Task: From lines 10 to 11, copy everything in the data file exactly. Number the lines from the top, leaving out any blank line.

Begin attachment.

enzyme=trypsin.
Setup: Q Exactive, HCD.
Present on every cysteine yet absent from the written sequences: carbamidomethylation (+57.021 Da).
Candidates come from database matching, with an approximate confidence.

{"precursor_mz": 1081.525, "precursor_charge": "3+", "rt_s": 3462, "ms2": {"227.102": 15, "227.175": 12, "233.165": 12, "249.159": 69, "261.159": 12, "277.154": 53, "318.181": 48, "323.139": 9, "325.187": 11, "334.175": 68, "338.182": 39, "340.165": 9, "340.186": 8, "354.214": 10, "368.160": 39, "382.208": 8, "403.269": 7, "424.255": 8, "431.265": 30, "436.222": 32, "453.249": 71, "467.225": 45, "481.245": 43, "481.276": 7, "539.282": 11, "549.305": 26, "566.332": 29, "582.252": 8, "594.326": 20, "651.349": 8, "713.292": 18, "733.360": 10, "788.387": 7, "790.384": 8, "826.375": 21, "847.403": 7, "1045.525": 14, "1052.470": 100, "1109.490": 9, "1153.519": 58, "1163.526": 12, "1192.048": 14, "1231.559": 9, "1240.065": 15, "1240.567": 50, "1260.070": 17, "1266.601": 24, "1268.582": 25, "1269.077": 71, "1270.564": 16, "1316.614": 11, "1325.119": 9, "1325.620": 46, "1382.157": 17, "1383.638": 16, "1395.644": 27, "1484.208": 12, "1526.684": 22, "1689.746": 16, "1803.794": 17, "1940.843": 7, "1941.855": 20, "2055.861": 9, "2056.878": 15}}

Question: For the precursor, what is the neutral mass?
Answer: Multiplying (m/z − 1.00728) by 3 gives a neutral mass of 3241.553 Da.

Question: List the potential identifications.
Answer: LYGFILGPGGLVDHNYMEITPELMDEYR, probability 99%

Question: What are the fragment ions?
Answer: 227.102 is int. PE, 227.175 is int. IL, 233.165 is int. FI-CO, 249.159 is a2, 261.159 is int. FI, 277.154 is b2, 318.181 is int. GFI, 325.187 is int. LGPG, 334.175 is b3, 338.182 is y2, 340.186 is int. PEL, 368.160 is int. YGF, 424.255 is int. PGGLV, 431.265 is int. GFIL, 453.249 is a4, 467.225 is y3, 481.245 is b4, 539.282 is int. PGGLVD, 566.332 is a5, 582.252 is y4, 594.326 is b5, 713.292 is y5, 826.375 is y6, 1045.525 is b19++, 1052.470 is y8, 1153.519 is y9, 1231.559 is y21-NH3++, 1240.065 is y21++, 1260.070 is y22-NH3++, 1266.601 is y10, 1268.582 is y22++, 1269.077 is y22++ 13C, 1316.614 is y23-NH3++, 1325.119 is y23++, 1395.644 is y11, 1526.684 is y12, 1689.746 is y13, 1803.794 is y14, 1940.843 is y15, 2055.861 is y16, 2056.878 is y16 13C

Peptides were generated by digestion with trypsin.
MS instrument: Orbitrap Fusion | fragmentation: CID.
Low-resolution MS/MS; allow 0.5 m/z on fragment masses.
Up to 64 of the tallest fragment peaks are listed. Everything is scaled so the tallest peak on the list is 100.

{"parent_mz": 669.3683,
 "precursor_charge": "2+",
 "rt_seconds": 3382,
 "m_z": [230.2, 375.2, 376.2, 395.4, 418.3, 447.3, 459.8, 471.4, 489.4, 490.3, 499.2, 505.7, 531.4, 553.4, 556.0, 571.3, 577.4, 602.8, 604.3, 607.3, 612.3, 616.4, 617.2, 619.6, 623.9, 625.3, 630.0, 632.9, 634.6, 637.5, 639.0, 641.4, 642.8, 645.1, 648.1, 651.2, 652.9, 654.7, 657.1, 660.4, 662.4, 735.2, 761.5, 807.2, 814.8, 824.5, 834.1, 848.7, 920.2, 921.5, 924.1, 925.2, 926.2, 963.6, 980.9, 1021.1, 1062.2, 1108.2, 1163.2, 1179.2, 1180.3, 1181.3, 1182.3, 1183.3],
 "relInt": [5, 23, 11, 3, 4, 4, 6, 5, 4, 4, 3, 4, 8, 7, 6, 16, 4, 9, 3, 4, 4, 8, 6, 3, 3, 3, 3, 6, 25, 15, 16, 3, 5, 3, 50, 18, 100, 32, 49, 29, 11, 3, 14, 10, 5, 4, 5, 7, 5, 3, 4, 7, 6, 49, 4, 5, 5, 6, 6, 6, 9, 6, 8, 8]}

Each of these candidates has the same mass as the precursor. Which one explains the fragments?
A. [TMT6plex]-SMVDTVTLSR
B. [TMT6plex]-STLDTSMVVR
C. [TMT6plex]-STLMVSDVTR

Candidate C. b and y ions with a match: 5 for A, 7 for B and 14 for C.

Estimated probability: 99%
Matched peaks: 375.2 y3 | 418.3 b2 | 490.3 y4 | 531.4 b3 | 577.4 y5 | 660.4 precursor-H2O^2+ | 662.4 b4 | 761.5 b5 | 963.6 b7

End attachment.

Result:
Question: What are the fragment ions?
Answer: 227.102 is int. PE, 227.175 is int. IL, 233.165 is int. FI-CO, 249.159 is a2, 261.159 is int. FI, 277.154 is b2, 318.181 is int. GFI, 325.187 is int. LGPG, 334.175 is b3, 338.182 is y2, 340.186 is int. PEL, 368.160 is int. YGF, 424.255 is int. PGGLV, 431.265 is int. GFIL, 453.249 is a4, 467.225 is y3, 481.245 is b4, 539.282 is int. PGGLVD, 566.332 is a5, 582.252 is y4, 594.326 is b5, 713.292 is y5, 826.375 is y6, 1045.525 is b19++, 1052.470 is y8, 1153.519 is y9, 1231.559 is y21-NH3++, 1240.065 is y21++, 1260.070 is y22-NH3++, 1266.601 is y10, 1268.582 is y22++, 1269.077 is y22++ 13C, 1316.614 is y23-NH3++, 1325.119 is y23++, 1395.644 is y11, 1526.684 is y12, 1689.746 is y13, 1803.794 is y14, 1940.843 is y15, 2055.861 is y16, 2056.878 is y16 13C